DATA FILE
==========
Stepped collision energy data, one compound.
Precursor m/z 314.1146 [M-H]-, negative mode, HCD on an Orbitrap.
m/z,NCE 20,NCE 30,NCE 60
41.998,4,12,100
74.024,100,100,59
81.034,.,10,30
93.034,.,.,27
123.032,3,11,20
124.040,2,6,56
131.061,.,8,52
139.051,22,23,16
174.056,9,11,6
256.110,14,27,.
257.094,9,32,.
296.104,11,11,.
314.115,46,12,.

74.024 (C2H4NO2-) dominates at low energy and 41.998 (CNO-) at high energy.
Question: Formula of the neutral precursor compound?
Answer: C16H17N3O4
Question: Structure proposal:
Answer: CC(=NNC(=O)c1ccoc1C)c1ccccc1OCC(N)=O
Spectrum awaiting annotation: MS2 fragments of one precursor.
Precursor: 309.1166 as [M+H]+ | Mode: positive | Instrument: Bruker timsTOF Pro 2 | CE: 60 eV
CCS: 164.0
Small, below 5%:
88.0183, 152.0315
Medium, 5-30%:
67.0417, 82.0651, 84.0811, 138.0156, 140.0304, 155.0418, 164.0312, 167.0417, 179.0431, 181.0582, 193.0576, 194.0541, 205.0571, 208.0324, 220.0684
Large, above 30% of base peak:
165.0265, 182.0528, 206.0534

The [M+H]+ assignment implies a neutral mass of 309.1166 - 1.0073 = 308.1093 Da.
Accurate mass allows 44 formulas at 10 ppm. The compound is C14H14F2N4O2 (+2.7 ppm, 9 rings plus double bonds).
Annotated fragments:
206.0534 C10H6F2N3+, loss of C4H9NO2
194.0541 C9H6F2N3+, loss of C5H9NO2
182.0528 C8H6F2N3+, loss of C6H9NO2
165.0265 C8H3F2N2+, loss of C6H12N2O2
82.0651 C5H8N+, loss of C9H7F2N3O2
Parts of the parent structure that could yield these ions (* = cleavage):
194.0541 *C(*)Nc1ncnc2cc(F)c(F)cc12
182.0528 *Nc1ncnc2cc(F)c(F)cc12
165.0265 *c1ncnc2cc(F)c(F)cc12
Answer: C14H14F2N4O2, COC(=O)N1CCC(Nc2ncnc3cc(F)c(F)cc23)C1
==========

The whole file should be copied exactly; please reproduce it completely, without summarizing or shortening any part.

Stepped collision energy data, one compound.
Precursor m/z 314.1146 [M-H]-, negative mode, HCD on an Orbitrap.
m/z,NCE 20,NCE 30,NCE 60
41.998,4,12,100
74.024,100,100,59
81.034,.,10,30
93.034,.,.,27
123.032,3,11,20
124.040,2,6,56
131.061,.,8,52
139.051,22,23,16
174.056,9,11,6
256.110,14,27,.
257.094,9,32,.
296.104,11,11,.
314.115,46,12,.

74.024 (C2H4NO2-) dominates at low energy and 41.998 (CNO-) at high energy.
Question: Formula of the neutral precursor compound?
Answer: C16H17N3O4
Question: Structure proposal:
Answer: CC(=NNC(=O)c1ccoc1C)c1ccccc1OCC(N)=O
Spectrum awaiting annotation: MS2 fragments of one precursor.
Precursor: 309.1166 as [M+H]+ | Mode: positive | Instrument: Bruker timsTOF Pro 2 | CE: 60 eV
CCS: 164.0
Small, below 5%:
88.0183, 152.0315
Medium, 5-30%:
67.0417, 82.0651, 84.0811, 138.0156, 140.0304, 155.0418, 164.0312, 167.0417, 179.0431, 181.0582, 193.0576, 194.0541, 205.0571, 208.0324, 220.0684
Large, above 30% of base peak:
165.0265, 182.0528, 206.0534

The [M+H]+ assignment implies a neutral mass of 309.1166 - 1.0073 = 308.1093 Da.
Accurate mass allows 44 formulas at 10 ppm. The compound is C14H14F2N4O2 (+2.7 ppm, 9 rings plus double bonds).
Annotated fragments:
206.0534 C10H6F2N3+, loss of C4H9NO2
194.0541 C9H6F2N3+, loss of C5H9NO2
182.0528 C8H6F2N3+, loss of C6H9NO2
165.0265 C8H3F2N2+, loss of C6H12N2O2
82.0651 C5H8N+, loss of C9H7F2N3O2
Parts of the parent structure that could yield these ions (* = cleavage):
194.0541 *C(*)Nc1ncnc2cc(F)c(F)cc12
182.0528 *Nc1ncnc2cc(F)c(F)cc12
165.0265 *c1ncnc2cc(F)c(F)cc12
Answer: C14H14F2N4O2, COC(=O)N1CCC(Nc2ncnc3cc(F)c(F)cc23)C1